As a result of this expanded use of generic products under PEPFAR, the overall cost of providing treatment has been substantially reduced.  For instance, in one PEPFAR-assisted country it once cost $10,000 per person each year for a typical treatment regimen.  That cost is now less than $200 a year.  Such cost savings have likely helped millions more people receive HIV/AIDS therapy who otherwise would not have access to this treatment.

The goal of PEPFAR is to work with host nations to support treatment of at least 3 million people, prevention of 12 million new infections, and to provide care for more than 12 million HIV-infected and affected people by 2013. In addition, PEPFAR will support training of at least 140,000 health care workers in HIV/AIDS prevention, treatment, and care.

With PEPFAR reaching its historic milestone of making more than 150 drugs available to help fight HIV/AIDS, FDA applauds the program’s efforts, its dedicated workers, and all of PEPFAR’s international partners for their life-saving work.

Jeffrey S. Murray, M.D, is Deputy Director in the Division of Antiviral Products at FDA’s Center for Drug Evaluation and Research

Quick Look at FDA’s Mexico Post and Our Global Work

By Phyllis J. Marquitz, M.Sc., J.D.

En Español

Food is something that we all have in common. It brings people together across cultures, borders and tables. Today, about 49 percent of fresh fruits, 21 percent of fresh vegetables and 85 percent of seafood eaten in the United States are imported. Many of these products originate from Mexico, and the volume of imported goods is increasing.

Plate of musselsIndeed, Mexico ranks second only to Canada as the largest agricultural trading partner with the United States with bilateral trade of over $20 billion, according to the U.S. Department of Agriculture. The ever-increasing imports of food are reshaping the way FDA does business, and the task of ensuring that food is safe and of high quality for American consumers no longer begins or ends at the border.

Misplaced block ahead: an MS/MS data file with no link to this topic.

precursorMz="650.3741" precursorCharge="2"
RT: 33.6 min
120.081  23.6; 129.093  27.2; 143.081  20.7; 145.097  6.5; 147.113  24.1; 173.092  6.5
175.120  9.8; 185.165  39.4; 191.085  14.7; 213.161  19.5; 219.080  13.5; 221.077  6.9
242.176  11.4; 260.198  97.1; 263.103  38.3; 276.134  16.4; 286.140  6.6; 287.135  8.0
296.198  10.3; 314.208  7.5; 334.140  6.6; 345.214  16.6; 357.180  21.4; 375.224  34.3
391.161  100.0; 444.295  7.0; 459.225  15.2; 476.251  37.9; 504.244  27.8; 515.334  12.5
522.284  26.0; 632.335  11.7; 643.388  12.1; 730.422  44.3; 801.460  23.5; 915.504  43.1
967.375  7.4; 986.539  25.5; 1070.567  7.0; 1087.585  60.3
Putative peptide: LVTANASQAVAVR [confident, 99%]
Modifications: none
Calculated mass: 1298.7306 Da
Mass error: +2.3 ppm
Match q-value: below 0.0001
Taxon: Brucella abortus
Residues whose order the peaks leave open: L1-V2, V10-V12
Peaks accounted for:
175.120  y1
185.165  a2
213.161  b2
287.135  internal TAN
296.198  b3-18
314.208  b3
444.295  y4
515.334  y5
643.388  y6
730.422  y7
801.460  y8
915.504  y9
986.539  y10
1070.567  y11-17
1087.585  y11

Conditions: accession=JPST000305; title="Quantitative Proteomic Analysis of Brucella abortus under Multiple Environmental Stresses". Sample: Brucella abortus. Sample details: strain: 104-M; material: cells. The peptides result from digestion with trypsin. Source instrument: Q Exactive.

One important step FDA has taken to ensure the quality of food is to move some of our operations beyond our borders, opening 13 offices in other parts of the world since 2009. The office in Mexico opened in 2010 and is located in the capital, Mexico City, the largest city and most important cultural, educational and financial center.  Our five-person office, which includes one other FDA staffer plus three local employees, is part of the agency’s regional Latin American Office, with posts in Costa Rica and Chile.

Part of what we do is educate industry groups and academia about FDA’s public health regulations so that firms will have the tools they need to implement preventive measures that will help ensure that products are safe throughout the supply chain. In this year alone, our Mexico City office organized 20 outreach events that drew over 1,000 representatives from industry, universities and local governments.

A key part of our job is to help implement existing international arrangements between the United States and Mexico and other foreign governments. These arrangements facilitate and help ensure high quality standards we expect and insist on before any food, drug, or other health care product can be imported into the United States.

To help maintain preventive controls and science-based standards and enable swift regulatory action, we conduct outreach activities, translate documents and exchange strategic, scientific, and regulatory information routinely with our Mexican counterparts. They include the Mexican Federal Commission for Protection for Sanitary Risks, known as COFEPRIS. A recent example was the case of a non-compliant dietary supplement that contained active pharmaceutical ingredients. COFEPRIS acted on FDA’s information by conducting its own product analysis and stopped manufacturing of a product that might otherwise have entered the United States.

We’ve also sponsored pilot projects with Mexican counterparts to increase our knowledge base around the inspection systems in both countries. We need to know specifically how preventative systems work in day-to-day production and how Mexico enforces its regulations to ensure product safety and quality.

Partnerships with regulatory counterparts are also part of FDA’s efforts to protect public health. An example is an FDA Statement of Cooperation with COFEPRIS, signed in June 2012. This arrangement demonstrates a strong commitment at all levels of the U.S. and Mexican Governments to work together on food safety under a recent Food Safety Cooperative Arrangement, signed by the U.S. Secretaries of USDA and the Department of Health and Human Services (FDA’s parent department) and their Mexican counterparts in May 2012 in Geneva, Switzerland.